Sep 30 2011: How Your Gramophone Records Are Made (from Wonders of the Modern World, 1930s)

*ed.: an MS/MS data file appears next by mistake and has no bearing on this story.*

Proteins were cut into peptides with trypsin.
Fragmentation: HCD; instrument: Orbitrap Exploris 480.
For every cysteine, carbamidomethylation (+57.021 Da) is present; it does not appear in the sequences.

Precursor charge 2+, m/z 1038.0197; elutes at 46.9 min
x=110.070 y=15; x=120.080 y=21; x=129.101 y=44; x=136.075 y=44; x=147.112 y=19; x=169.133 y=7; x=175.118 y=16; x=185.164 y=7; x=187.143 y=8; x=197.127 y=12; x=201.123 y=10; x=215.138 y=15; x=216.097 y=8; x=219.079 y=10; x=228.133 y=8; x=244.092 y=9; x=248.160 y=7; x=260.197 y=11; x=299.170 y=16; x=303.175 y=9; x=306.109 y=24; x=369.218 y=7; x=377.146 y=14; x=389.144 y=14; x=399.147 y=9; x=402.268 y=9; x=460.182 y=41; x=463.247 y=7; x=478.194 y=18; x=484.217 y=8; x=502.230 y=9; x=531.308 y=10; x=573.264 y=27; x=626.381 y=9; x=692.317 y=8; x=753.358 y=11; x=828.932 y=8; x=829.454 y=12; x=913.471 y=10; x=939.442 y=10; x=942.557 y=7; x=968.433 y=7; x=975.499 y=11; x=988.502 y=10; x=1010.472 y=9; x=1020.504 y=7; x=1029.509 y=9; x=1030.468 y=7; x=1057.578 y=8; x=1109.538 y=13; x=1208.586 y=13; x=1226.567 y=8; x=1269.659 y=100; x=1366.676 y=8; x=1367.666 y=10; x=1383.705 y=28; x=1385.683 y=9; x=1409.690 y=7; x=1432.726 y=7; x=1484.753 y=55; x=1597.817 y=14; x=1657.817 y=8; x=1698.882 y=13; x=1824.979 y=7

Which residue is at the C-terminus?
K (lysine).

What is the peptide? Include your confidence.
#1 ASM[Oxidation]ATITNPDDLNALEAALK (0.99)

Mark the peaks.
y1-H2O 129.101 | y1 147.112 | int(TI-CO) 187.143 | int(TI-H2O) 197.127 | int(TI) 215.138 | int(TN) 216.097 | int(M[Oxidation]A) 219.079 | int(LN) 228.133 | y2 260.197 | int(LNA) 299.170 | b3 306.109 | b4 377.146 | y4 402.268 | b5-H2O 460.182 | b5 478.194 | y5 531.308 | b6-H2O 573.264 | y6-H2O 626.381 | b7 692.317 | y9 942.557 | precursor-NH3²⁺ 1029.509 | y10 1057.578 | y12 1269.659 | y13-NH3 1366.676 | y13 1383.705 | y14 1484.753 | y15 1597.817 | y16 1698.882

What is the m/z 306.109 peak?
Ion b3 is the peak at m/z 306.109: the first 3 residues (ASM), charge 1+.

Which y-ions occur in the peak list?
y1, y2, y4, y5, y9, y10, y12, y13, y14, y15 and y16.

A long article illustrating the process of sound recording and record manufacturing from Wonders of the Modern World, a  children’s and schools reference book published sometime between the 1930s and early 1950s. What’s fascinating about this is not only its clear explanation of how the apparently magical process of conjuring sound from flat slabs of black plastic actually works, but also its antiquated quality: this is very much a pre-digital era, even a pre vinyl era, in that it’s mainly concerned with the manufacture of shellac 78s rather than the later vinyl 33 and 45rpm discs most of us are familiar with. The idea of sound having a physical form (even if that form is the mp3 player on which insubstantial snippets of digital code are held, like a small box of electronic ghosts) and being capable of existing long beyond the moment in which it was first made is often taken for granted, but it’s worth remembering that the technology being outlined here was every bit as revolutionary in its time (and ours) as the printing press in early modern Europe, or the sound recording’s own near contemporaries, the photograph and film.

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